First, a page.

Posts Tagged ‘financial crisis’
There hasn’t been much news from Canada in light of the global financial crisis, or at least not much widely-reported news.
In fact, Canada’s banking sector is hardly immune to the global credit tightening and the sub-prime-triggered crisis.
Here, then, is an overview of recent events in Canada:
- The TSX’s S&P Index is down over 10% in just four days.
- Bloomberg reports RBC’s Asset Management clients have withdrawn $1.2bn in the past month.
- Also from Bloomberg, TD saw $1.15bn redeemed in September.
- The Bank of Canada has injected $20bn into money markets to ease liquidity concerns among Canada’s banks.
- The Bank of Canada has also agreed to accept ABCPs – the Asset Backed Commercial Paper at the heart of the crisis – as collateral on a temporary basis.
- The average price of a home in Toronto dropped 6% in September, while the number of sales are down 11%, according to a report in the National Post. The number of homes listed for sale is up 19%.
- In Vancouver, meanwhile, the number of home sales declined a whopping 42.9% in September, versus a year ago, according to a report on CBC.
- The number of new Vancouver listings rose 28.8%.
- The “benchmark” price of a detached home has falled 5.8% since May in Vancouver, while the “benchmark” price of a condo fell 5.2%.
Get ready for an interesting Monday in the world of share prices.
Despite the high hopes attached to the US government’s various bailouts (so far totalling around $1,014,000,000,000, or about $7,546 per taxpayer, as we wrote in a previous article), the world’s markets continue to drop.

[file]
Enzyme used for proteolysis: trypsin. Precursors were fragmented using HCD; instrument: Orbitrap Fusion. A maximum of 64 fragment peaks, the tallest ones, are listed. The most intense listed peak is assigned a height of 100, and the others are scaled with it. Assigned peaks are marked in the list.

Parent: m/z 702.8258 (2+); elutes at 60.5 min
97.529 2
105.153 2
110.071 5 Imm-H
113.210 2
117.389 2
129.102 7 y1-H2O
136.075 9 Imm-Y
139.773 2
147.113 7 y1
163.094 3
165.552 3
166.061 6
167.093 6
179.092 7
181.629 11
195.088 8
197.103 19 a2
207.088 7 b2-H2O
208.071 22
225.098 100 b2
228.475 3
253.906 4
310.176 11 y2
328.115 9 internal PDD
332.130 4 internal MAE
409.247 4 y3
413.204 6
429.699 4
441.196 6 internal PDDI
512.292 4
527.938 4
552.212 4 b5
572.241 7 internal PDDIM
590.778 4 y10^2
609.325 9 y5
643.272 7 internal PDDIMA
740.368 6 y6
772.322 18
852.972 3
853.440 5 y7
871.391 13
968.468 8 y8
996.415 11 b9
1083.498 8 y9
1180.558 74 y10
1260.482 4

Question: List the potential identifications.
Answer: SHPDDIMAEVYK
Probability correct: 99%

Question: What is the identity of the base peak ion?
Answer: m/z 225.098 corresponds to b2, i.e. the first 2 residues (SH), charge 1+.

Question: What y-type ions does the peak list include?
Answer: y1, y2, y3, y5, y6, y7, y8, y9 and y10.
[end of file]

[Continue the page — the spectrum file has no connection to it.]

Asian markets are uniformly down, and signficantly – here’s a glimpse of Asia’s markets as at 5:50am eastern:
The situation is much the same in Europe. Again, courtesy Yahoo, and also as at 5:50am eastern:
The herd psychology appears to be in full swing, with a wholesale migration out of the markets.
Hold tight for a bumpy ride: the more governments throughout the world bailout failing banks/insurers/etc., the more the taxpayers (read: consumers) get burdened with debt, and the farther away a recovery becomes…
Following on from our article on the real source of the “credit crisis”, we’ve had a ton of requests for the methodology behind our assertion that the average cost to taxpayers of the “bailout” is $5,354. That figure used 2003 IRS data; we’ve since gotten our hands on 2005 data (the IRS isn’t exactly known for their efficiency…), so here it is: a calculation of the impact of the possible range of costs associated with the “bailout”: Read the rest of this entry »